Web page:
Right to explanation?
The GDPR has emphasised “explainability” as a top priority in machine learning research, provoking a global debate over the right to explanation in cases where individuals are subject to automated decisions. Whether or not this purported right is enshrined in the GDPR—a point of contention among legal scholars21—there are compelling reasons to endorse it in medical contexts. This will require a total reorientation of priorities for data scientists, who are more used to optimising for accuracy than for intelligibility.
Before we can design new methods to tackle this challenge, we must agree on what constitutes a satisfactory explanation. Do we want to understand all the patterns the machine has learnt (model-centric explanations)? Or just those that are relevant to the patient (subject-centric explanations)?22 The former aims to provide global understanding about the relative importance of all variables and how they interact to make predictions, which may shed new light on disease mechanisms; the latter provides local understanding about why this particular input led to that particular output, which could be relevant for individual patient prognosis.
Clinicians sceptical of machine learning tend to focus on the lack of clear model-centric explanations.19 Deep neural networks, for example, routinely contain millions of parameters, assigning weights and biases to thousands of nodes in an architecture so complex that no human could plausibly be expected to grasp the whole model’s internal mechanics. But if a computer truly outperforms doctors in making diagnoses, then we would like to know why. Understanding the biological patterns or processes it has uncovered could advance our knowledge and help build the medical community’s trust in such systems.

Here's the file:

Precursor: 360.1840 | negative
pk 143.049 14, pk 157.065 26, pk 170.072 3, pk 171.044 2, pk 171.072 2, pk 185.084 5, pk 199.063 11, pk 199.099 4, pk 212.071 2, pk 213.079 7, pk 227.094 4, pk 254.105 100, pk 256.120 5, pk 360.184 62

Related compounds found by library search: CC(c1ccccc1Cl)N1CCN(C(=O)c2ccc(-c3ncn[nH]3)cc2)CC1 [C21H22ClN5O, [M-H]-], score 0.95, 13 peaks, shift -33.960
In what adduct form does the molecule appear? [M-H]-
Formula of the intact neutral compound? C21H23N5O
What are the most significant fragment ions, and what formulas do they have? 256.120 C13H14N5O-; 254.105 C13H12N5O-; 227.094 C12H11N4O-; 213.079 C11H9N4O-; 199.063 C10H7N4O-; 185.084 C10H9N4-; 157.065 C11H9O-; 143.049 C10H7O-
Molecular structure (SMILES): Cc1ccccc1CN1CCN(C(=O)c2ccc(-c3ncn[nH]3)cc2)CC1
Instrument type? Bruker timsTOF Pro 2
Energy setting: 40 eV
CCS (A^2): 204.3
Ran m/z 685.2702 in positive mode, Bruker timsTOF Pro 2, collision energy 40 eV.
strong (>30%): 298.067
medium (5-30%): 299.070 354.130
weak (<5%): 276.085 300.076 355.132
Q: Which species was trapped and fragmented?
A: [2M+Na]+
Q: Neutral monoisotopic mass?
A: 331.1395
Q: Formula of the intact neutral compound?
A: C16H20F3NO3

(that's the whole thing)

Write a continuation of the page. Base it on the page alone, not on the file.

Of course, patients are the most critical stakeholders in clinical machine learning. Enabling them to appreciate their algorithmically determined diagnosis and treatment options is crucial—but also complicated, especially when inputs include high dimensional genomics or imaging data. Researchers in the nascent field of interpretable machine learning have implemented methods for generating model-agnostic local explanations.2324 These approaches are promising, but more work is needed to extend them to clinical settings and support them with the appropriate medical ethics framework.
The path forward